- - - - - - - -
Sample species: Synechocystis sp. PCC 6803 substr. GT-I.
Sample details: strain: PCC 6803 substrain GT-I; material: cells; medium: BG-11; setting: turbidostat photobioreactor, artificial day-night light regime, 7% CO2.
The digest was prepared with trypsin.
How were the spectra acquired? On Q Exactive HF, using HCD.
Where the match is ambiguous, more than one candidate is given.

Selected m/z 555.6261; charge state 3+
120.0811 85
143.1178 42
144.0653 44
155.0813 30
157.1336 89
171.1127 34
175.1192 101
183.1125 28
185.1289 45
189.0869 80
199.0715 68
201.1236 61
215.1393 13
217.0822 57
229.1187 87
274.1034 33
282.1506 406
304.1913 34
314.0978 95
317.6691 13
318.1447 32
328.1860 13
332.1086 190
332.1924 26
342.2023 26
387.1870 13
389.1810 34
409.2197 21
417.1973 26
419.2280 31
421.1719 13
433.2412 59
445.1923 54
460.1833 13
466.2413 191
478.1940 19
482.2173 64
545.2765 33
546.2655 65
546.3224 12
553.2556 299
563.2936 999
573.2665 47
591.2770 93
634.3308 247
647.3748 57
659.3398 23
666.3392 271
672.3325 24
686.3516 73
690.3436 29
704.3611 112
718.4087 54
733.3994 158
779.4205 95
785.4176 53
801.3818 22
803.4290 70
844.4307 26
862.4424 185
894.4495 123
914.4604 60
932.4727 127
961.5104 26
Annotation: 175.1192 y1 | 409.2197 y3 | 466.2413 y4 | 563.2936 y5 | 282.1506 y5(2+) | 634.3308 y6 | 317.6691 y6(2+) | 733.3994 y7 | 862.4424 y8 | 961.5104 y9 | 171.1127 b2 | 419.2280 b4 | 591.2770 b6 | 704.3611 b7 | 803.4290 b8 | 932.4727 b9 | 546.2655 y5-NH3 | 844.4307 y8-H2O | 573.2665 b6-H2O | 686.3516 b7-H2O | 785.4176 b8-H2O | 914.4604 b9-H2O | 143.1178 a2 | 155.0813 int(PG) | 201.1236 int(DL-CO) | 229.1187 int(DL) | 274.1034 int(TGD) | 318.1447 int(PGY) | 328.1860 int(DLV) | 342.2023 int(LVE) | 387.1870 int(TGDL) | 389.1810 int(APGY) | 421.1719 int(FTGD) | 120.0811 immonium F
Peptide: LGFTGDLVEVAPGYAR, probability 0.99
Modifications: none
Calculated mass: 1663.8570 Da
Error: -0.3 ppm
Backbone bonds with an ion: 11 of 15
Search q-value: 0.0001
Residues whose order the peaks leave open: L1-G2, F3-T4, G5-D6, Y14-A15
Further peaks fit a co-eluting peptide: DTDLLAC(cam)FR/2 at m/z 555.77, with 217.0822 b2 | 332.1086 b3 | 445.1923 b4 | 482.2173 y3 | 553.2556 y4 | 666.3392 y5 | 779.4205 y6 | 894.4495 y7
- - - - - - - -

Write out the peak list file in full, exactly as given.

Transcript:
Sample species: Synechocystis sp. PCC 6803 substr. GT-I.
Sample details: strain: PCC 6803 substrain GT-I; material: cells; medium: BG-11; setting: turbidostat photobioreactor, artificial day-night light regime, 7% CO2.
The digest was prepared with trypsin.
How were the spectra acquired? On Q Exactive HF, using HCD.
Where the match is ambiguous, more than one candidate is given.

Selected m/z 555.6261; charge state 3+
120.0811 85
143.1178 42
144.0653 44
155.0813 30
157.1336 89
171.1127 34
175.1192 101
183.1125 28
185.1289 45
189.0869 80
199.0715 68
201.1236 61
215.1393 13
217.0822 57
229.1187 87
274.1034 33
282.1506 406
304.1913 34
314.0978 95
317.6691 13
318.1447 32
328.1860 13
332.1086 190
332.1924 26
342.2023 26
387.1870 13
389.1810 34
409.2197 21
417.1973 26
419.2280 31
421.1719 13
433.2412 59
445.1923 54
460.1833 13
466.2413 191
478.1940 19
482.2173 64
545.2765 33
546.2655 65
546.3224 12
553.2556 299
563.2936 999
573.2665 47
591.2770 93
634.3308 247
647.3748 57
659.3398 23
666.3392 271
672.3325 24
686.3516 73
690.3436 29
704.3611 112
718.4087 54
733.3994 158
779.4205 95
785.4176 53
801.3818 22
803.4290 70
844.4307 26
862.4424 185
894.4495 123
914.4604 60
932.4727 127
961.5104 26
Annotation: 175.1192 y1 | 409.2197 y3 | 466.2413 y4 | 563.2936 y5 | 282.1506 y5(2+) | 634.3308 y6 | 317.6691 y6(2+) | 733.3994 y7 | 862.4424 y8 | 961.5104 y9 | 171.1127 b2 | 419.2280 b4 | 591.2770 b6 | 704.3611 b7 | 803.4290 b8 | 932.4727 b9 | 546.2655 y5-NH3 | 844.4307 y8-H2O | 573.2665 b6-H2O | 686.3516 b7-H2O | 785.4176 b8-H2O | 914.4604 b9-H2O | 143.1178 a2 | 155.0813 int(PG) | 201.1236 int(DL-CO) | 229.1187 int(DL) | 274.1034 int(TGD) | 318.1447 int(PGY) | 328.1860 int(DLV) | 342.2023 int(LVE) | 387.1870 int(TGDL) | 389.1810 int(APGY) | 421.1719 int(FTGD) | 120.0811 immonium F
Peptide: LGFTGDLVEVAPGYAR, probability 0.99
Modifications: none
Calculated mass: 1663.8570 Da
Error: -0.3 ppm
Backbone bonds with an ion: 11 of 15
Search q-value: 0.0001
Residues whose order the peaks leave open: L1-G2, F3-T4, G5-D6, Y14-A15
Further peaks fit a co-eluting peptide: DTDLLAC(cam)FR/2 at m/z 555.77, with 217.0822 b2 | 332.1086 b3 | 445.1923 b4 | 482.2173 y3 | 553.2556 y4 | 666.3392 y5 | 779.4205 y6 | 894.4495 y7